It was the title that initially caught my eye, don’t tell me that it didn’t catch yours… :o) What really piqued my interest though is that ‘The Return of the Mutant Worms’ is only four and a half pages long. We’ve all seen Peter F. Hamilton’s books on the shelves, I know that his short story ‘The Forever Kitten’ weighs in at just under a thousand words but I still can’t get my head around the fact that Hamilton can write short stuff as well as long. I had to give ‘The Return of the Mutant Worms’ a go and… It was completely different to what I had been expecting.

Yep; that title is a great way of hooking the reader, giving them something very different and hooking them all over again. Hamilton steps back from the realms of sci-fi that we all know and love to give us a story from the other side of the fence (as it were). A tale of a former science fiction writer about to get a nasty surprise from his past on the eve of his new (far more literary adventure).

It’s a clever tale, in some ways, although I suspect not as clever as it wanted to be. I like the premise, which is very tightly drawn, but it’s over far too quickly for the reader to get much more than the vaguest of feelings for the situation or either of the characters involved. I found myself getting to the end of the story and wondering what happened next… but not in a good way. What was meant to be a killer final line just left things feeling rather unfinished.

What I did like though were the moments where Hamilton bought himself to the fore of the story, injecting a note of humour on occasion that was more than welcome. References to ‘The Day’s Twilight’ trilogy were a little obvious but still definitely good for a chuckle. More than that though, these moments really got me thinking about why Hamilton wrote ‘Return of the Mutant Worms’ in the first place (especially when you read the little author bio at the beginning of the story).Is Hamilton merely commenting about the unsavoury practices of the small press or is this about something hitting a little closer to home? It has to be the former… doesn’t it? Of course it does but it does make for some interesting idle speculation.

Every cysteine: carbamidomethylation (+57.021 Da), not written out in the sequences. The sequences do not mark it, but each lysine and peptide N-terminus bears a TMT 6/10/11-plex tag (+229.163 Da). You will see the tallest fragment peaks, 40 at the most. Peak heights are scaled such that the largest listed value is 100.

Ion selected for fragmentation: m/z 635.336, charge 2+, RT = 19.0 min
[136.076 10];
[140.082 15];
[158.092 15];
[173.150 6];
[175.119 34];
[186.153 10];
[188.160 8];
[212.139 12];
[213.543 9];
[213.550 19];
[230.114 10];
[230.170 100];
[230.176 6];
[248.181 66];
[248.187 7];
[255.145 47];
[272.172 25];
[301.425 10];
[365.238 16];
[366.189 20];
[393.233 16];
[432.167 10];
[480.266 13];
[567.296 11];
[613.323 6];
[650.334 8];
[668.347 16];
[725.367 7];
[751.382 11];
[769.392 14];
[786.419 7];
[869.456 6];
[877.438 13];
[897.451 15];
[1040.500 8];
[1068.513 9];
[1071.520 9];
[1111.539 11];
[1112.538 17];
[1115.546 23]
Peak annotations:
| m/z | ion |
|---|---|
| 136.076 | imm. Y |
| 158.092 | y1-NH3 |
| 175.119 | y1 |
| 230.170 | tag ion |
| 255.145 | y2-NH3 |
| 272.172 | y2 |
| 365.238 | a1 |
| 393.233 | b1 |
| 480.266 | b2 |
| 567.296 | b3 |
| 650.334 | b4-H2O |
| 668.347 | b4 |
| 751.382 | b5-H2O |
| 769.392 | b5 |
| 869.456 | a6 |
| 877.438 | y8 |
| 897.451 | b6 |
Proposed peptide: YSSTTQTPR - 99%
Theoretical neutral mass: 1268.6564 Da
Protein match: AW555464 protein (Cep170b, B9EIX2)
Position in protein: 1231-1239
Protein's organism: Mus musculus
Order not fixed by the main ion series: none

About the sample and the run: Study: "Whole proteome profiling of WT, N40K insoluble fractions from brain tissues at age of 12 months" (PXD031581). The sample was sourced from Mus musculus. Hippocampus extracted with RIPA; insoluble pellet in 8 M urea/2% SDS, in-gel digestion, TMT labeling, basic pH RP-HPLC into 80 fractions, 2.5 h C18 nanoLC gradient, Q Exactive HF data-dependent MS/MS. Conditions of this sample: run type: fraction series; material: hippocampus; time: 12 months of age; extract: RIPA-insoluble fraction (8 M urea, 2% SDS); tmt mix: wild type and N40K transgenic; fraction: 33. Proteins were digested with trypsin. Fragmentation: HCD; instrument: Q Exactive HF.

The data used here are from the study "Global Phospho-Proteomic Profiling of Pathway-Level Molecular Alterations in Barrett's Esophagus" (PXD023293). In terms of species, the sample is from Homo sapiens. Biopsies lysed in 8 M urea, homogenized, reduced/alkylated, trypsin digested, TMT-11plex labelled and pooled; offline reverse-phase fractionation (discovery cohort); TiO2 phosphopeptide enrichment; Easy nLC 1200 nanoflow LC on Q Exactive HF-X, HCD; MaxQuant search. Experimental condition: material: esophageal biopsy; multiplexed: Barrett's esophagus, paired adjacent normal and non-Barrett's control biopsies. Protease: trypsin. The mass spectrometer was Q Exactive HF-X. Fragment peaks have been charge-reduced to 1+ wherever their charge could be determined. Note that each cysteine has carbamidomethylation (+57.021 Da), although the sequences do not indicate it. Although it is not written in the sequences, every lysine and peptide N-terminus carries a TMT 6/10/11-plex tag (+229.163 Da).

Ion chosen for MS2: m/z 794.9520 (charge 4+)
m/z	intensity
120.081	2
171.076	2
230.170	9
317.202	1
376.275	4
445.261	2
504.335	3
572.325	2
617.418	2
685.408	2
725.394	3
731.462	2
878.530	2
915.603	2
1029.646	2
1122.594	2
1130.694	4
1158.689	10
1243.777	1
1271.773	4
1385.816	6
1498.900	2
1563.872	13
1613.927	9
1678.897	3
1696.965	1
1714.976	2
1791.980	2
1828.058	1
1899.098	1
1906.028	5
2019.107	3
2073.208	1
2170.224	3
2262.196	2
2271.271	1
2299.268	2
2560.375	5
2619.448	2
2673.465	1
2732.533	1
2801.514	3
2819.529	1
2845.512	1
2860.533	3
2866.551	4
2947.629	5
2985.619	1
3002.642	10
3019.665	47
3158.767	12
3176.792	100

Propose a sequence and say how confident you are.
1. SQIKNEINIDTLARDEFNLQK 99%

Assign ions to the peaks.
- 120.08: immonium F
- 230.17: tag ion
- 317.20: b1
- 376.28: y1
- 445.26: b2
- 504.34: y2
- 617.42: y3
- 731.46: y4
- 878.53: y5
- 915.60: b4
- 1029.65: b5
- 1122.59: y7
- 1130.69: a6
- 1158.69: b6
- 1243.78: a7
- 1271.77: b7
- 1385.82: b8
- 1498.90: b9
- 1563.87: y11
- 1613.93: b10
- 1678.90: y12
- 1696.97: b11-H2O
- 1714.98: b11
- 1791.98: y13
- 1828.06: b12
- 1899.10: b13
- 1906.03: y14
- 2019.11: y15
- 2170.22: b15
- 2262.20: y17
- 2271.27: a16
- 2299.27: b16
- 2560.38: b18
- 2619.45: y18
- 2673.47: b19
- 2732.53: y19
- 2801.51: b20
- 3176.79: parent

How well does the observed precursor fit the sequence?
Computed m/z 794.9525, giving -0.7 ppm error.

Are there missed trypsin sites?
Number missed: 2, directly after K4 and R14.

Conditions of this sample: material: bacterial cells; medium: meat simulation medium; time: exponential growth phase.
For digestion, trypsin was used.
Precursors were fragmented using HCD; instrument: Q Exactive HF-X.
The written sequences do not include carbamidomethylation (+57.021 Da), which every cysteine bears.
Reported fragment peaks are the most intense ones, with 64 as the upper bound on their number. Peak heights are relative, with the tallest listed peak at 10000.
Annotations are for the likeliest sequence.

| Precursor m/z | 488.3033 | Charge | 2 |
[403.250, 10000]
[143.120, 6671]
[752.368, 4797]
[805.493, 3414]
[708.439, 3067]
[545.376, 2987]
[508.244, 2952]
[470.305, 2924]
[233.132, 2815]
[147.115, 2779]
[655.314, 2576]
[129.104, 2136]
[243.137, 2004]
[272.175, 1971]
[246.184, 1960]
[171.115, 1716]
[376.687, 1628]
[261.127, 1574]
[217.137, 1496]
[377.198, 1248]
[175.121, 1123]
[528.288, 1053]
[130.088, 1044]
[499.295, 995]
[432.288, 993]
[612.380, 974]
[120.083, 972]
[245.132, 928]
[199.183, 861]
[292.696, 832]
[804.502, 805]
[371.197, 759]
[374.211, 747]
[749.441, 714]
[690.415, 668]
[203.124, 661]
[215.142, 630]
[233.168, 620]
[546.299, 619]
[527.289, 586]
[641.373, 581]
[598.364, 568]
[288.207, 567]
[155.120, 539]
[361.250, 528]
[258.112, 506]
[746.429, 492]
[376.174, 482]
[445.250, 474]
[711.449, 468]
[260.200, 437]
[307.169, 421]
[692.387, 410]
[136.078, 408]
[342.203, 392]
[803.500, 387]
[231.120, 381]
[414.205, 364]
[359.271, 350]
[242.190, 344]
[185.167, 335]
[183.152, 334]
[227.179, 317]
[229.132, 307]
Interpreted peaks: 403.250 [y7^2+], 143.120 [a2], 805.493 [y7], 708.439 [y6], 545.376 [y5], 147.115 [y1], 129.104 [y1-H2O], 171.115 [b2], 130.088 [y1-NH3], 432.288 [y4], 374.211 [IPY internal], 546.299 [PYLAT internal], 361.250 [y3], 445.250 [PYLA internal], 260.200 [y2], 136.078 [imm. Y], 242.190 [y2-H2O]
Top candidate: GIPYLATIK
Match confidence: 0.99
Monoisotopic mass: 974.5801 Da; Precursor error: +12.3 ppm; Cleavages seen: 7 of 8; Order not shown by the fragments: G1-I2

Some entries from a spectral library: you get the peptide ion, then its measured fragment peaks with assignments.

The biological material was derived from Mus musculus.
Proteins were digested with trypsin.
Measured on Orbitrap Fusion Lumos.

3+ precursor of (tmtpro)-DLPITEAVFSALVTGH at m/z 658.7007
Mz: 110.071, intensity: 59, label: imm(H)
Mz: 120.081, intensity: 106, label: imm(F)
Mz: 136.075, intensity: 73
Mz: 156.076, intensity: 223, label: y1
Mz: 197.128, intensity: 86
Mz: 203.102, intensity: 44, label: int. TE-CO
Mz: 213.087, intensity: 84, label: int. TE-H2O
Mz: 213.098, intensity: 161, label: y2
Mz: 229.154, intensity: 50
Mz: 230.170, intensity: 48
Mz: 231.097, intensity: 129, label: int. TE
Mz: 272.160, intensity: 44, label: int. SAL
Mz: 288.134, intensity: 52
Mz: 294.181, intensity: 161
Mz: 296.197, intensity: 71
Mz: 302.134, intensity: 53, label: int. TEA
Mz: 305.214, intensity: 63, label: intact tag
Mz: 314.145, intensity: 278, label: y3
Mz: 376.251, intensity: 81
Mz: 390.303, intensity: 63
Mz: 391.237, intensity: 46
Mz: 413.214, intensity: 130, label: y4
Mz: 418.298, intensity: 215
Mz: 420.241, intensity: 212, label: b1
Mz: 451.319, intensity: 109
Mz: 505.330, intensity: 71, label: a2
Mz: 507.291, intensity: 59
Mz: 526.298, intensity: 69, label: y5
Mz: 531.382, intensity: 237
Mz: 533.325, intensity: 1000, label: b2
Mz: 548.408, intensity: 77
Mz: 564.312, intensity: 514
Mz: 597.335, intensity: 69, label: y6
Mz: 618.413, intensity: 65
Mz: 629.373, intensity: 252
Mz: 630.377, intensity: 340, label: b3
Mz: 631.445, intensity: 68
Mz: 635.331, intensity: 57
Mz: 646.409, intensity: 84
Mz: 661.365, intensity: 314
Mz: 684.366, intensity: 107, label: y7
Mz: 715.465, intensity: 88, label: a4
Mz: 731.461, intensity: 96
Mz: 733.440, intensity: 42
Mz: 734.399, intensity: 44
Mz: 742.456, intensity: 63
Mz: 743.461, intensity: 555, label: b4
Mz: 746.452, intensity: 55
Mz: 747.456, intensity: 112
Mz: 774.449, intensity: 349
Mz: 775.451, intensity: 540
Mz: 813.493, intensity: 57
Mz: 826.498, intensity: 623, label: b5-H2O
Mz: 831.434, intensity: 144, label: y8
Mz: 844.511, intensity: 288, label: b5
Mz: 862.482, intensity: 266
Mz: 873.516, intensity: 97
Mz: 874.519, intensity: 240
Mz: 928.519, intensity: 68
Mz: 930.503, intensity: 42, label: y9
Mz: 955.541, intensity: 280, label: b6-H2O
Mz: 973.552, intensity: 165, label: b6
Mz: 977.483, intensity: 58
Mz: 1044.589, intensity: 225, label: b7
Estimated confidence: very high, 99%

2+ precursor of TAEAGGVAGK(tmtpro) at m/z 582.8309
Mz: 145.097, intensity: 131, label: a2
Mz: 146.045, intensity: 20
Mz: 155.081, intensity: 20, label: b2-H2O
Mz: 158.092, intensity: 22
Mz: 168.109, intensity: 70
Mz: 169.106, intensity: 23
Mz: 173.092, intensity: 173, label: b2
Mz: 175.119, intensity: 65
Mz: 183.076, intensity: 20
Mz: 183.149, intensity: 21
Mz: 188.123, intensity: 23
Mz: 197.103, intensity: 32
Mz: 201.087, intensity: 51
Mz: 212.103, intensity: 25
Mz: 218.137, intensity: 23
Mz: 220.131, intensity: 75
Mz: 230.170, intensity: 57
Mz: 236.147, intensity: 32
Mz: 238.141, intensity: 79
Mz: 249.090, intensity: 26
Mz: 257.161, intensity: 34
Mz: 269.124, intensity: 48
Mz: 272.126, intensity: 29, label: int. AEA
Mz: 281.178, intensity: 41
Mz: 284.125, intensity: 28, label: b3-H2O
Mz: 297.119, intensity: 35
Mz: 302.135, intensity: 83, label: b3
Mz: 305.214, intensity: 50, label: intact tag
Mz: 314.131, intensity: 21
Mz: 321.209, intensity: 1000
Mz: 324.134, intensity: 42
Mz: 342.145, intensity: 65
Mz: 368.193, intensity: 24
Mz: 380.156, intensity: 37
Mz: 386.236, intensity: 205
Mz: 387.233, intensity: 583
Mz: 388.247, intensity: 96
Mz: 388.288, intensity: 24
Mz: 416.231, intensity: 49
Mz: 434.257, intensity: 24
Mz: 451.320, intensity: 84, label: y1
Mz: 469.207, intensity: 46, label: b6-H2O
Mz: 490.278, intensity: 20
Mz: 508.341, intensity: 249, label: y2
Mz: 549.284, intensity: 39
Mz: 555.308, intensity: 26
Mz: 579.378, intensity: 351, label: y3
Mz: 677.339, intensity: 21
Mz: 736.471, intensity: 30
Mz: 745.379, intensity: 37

‘The Return of the Mutant Worms’ surprised me with its direction but didn’t quite do the job it set out to do, not as far as I was concerned anyway. Definitely an entertaining read though, even if it wasn’t for the right reasons… or were they? ;o)

Eight out of Ten

Friday, 6 April 2012

‘Void Stalker’ – Aaron Dembski-Bowden (Black Library)

Finally, here is the review that should have gone up on either Tuesday or Thursday this week. This past week has thrown a bucket full of stuff at my attempts to post some thoughts about ‘Void Stalker’. I didn’t even get the job that I interviewed for yesterday. Oh well… Anyway, back to the matter at hand.
I’ve been waiting for ‘Void Stalker’ to hit the shelves since, oh… the 8th of April last year. That was the date my review for ‘Blood Reaver’ was posted and, once I’d got my head around just how good that novel was, all that was left for me to do was wait for things to be concluded in ‘Void Stalker’. My copy finally arrived a couple of weeks ago and pretty much immediately elbowed its way to the very front of the reading queue (which explains why my review of ‘Caine’s Law’ was a little late in appearing, seems to be the story of my life as far as the blog is concerned). That’s the way it goes, some books demand you read them straight away :o)

One of the things that I hate about reviewing any kind of series is the danger of repeating myself the further a series goes on. I mean, how many times would you want to hear me say that the writer in question is brilliant at exactly the same things he was brilliant at in the last book? Doesn’t exactly make for interesting reading…